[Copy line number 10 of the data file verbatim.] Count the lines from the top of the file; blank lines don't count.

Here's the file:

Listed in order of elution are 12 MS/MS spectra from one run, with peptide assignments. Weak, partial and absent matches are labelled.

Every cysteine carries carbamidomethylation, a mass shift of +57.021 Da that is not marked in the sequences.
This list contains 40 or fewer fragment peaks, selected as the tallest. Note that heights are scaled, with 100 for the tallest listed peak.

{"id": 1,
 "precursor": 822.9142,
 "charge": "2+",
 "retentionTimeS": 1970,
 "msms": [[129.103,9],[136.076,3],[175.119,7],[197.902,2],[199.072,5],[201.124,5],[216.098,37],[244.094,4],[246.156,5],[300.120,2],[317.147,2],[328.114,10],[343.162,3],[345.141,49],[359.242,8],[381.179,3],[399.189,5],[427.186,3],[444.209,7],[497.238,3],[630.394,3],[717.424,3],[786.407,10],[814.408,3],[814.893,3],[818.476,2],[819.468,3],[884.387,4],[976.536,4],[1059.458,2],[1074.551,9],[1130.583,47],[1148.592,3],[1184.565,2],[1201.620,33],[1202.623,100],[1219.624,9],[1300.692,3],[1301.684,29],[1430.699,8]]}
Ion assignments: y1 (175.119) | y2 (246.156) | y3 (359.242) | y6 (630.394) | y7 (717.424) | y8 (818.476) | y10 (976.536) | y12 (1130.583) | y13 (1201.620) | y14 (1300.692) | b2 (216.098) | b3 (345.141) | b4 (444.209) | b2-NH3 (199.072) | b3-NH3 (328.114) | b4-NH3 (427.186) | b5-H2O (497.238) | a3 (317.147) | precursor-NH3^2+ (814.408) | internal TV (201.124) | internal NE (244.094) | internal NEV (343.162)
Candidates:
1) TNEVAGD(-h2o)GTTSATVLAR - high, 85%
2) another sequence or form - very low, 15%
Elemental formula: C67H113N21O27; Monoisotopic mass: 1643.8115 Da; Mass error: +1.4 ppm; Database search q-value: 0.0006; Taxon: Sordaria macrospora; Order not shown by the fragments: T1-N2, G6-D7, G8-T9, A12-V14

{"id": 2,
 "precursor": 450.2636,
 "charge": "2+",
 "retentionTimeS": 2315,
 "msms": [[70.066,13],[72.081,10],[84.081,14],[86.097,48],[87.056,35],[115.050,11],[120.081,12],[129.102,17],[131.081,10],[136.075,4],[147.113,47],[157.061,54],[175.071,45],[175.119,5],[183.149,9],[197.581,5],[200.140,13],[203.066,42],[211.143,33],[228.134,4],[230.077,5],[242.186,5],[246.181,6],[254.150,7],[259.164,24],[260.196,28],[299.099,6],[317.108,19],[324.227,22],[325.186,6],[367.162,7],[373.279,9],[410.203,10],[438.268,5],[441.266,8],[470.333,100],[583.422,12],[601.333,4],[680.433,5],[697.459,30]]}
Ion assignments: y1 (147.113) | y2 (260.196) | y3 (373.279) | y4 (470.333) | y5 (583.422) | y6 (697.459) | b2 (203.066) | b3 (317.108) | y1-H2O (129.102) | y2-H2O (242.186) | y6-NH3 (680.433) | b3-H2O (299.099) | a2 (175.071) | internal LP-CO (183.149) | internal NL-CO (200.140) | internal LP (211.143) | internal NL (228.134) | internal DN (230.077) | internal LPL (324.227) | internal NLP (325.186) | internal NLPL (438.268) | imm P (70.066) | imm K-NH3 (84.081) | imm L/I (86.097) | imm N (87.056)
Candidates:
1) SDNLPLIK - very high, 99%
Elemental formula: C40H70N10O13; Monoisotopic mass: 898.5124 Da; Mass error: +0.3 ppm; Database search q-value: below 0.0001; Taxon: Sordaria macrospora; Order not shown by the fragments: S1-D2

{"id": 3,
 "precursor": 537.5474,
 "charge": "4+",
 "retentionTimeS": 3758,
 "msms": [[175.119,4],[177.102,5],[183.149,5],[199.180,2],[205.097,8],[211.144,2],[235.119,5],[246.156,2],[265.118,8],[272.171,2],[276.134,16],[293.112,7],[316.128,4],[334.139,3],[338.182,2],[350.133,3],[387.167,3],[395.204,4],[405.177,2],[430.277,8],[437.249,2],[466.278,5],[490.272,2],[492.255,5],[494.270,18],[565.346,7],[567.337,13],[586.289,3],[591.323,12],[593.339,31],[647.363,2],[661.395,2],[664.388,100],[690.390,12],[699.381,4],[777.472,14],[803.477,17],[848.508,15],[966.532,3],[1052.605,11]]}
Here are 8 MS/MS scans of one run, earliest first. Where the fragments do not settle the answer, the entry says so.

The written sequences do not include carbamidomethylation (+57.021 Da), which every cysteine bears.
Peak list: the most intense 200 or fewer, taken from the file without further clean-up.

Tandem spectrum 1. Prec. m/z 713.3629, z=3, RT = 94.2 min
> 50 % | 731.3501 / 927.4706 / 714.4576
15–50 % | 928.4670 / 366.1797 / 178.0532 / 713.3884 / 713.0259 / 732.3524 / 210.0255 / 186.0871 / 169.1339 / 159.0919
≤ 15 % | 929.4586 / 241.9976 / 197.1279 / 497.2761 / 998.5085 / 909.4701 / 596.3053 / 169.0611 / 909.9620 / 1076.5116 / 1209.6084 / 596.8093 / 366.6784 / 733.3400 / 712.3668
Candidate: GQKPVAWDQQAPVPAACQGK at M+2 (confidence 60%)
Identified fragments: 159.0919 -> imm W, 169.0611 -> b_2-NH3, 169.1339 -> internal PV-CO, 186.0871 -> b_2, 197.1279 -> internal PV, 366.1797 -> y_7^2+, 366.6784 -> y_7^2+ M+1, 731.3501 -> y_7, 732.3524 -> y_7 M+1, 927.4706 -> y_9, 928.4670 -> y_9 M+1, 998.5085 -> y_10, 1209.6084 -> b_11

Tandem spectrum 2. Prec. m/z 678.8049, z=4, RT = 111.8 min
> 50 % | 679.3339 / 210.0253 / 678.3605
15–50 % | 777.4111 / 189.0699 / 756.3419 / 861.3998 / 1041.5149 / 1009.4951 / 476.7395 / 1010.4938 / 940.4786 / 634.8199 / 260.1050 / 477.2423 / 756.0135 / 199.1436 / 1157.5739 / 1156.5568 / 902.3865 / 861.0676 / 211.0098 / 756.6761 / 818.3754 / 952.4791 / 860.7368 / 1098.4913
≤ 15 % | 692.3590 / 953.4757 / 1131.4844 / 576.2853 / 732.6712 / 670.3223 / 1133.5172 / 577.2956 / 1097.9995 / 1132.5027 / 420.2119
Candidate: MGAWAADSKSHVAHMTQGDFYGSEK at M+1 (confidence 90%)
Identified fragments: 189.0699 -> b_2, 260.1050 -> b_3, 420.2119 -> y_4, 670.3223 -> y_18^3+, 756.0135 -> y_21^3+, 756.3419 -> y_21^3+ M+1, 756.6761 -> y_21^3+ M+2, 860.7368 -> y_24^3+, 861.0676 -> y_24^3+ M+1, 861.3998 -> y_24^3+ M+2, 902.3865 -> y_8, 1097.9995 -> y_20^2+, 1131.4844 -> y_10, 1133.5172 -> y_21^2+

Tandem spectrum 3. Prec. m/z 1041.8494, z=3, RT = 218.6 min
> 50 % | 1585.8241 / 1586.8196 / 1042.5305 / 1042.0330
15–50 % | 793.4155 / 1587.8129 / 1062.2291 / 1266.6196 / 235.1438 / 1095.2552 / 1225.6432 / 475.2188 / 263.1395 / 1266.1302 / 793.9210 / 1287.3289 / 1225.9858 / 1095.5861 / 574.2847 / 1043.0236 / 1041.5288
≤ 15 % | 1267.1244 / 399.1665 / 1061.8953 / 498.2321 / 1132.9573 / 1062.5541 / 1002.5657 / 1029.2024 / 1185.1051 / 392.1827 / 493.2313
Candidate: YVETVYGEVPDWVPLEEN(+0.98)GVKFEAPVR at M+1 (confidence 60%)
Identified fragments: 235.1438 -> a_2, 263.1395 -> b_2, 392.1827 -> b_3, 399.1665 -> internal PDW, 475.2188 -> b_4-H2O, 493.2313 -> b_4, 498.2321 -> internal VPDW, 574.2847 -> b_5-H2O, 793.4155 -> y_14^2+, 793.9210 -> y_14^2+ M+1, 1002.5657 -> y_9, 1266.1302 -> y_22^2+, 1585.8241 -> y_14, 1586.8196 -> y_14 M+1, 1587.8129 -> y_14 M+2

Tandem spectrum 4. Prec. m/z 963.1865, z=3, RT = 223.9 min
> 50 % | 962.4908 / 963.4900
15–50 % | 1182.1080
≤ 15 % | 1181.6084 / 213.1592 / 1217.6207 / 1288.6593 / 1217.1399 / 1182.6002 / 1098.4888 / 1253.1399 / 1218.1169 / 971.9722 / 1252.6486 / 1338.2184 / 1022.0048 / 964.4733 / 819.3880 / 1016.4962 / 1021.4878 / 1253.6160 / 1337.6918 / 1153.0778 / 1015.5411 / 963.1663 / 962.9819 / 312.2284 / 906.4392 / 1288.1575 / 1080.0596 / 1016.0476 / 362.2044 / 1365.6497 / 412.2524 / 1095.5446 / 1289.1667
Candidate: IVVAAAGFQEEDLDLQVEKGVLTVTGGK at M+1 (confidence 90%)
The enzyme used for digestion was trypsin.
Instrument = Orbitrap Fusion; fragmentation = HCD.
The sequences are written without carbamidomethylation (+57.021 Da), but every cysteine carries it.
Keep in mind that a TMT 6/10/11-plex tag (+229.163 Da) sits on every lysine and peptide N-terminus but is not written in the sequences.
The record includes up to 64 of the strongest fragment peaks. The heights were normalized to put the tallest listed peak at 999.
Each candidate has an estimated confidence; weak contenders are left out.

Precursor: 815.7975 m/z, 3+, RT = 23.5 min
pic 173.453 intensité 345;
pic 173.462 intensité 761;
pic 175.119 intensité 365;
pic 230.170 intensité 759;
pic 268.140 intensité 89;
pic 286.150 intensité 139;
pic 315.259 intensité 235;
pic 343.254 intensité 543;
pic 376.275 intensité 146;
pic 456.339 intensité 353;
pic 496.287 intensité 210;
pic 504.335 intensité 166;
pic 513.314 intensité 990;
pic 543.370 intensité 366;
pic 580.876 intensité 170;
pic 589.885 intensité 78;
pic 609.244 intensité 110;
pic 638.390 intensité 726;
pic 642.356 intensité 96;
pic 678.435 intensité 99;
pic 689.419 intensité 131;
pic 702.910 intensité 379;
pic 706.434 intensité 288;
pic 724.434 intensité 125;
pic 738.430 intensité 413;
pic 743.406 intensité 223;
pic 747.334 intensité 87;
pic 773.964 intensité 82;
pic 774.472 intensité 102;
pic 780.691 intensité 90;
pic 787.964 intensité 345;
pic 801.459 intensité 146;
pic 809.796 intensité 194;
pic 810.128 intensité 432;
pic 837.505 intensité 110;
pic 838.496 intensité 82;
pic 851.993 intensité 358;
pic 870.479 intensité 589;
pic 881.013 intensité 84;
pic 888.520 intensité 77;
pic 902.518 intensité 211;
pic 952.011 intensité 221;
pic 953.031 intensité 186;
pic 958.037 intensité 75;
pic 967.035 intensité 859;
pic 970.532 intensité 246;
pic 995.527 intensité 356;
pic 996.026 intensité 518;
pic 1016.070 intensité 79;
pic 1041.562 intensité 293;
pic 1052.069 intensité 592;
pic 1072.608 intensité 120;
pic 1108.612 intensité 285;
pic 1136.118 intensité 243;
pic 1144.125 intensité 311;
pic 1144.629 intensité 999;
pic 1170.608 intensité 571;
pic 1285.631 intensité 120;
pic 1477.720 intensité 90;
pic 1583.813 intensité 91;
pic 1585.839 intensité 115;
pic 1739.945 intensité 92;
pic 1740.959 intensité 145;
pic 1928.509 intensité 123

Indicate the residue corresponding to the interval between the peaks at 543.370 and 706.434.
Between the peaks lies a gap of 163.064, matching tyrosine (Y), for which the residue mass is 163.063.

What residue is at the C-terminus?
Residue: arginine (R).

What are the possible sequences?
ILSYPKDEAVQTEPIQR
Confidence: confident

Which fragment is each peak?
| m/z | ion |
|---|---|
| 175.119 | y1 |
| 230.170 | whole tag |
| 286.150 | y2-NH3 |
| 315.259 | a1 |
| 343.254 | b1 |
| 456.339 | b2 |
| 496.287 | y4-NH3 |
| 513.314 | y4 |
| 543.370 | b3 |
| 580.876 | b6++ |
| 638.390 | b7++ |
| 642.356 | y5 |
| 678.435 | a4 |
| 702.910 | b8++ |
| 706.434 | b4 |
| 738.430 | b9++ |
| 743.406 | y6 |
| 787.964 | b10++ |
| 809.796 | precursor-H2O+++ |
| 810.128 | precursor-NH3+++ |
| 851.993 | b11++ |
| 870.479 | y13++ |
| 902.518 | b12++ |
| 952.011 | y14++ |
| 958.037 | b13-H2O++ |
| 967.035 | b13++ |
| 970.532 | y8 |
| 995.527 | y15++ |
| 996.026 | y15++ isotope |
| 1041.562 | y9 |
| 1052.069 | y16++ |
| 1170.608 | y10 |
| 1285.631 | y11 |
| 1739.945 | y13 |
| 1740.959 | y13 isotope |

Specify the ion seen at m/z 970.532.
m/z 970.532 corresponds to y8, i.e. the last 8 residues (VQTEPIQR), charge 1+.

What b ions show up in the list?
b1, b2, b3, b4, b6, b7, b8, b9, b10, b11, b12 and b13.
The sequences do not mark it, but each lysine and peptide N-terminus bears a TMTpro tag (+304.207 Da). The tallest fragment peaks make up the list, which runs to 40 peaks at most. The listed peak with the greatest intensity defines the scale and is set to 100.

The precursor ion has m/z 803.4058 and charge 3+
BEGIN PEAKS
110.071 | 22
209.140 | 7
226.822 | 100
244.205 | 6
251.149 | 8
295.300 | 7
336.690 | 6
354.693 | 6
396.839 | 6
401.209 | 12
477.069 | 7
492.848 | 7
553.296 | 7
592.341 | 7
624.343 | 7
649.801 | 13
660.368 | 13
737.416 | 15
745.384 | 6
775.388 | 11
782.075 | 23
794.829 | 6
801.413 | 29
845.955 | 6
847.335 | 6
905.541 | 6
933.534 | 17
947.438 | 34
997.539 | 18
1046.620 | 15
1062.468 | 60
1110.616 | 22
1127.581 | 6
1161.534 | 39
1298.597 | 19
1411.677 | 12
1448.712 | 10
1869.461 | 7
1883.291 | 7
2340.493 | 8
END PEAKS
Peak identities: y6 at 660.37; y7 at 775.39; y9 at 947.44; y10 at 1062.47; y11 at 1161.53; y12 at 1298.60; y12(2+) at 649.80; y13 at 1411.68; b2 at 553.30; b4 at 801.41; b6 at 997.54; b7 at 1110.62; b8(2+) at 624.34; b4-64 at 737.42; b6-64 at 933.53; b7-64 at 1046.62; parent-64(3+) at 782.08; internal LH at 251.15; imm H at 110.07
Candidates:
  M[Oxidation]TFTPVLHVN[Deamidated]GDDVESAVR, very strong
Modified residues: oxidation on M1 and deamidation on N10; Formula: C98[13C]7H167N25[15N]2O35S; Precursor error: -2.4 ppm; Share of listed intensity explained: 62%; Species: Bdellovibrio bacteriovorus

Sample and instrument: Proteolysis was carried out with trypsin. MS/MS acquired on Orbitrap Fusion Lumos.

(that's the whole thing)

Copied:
Candidates: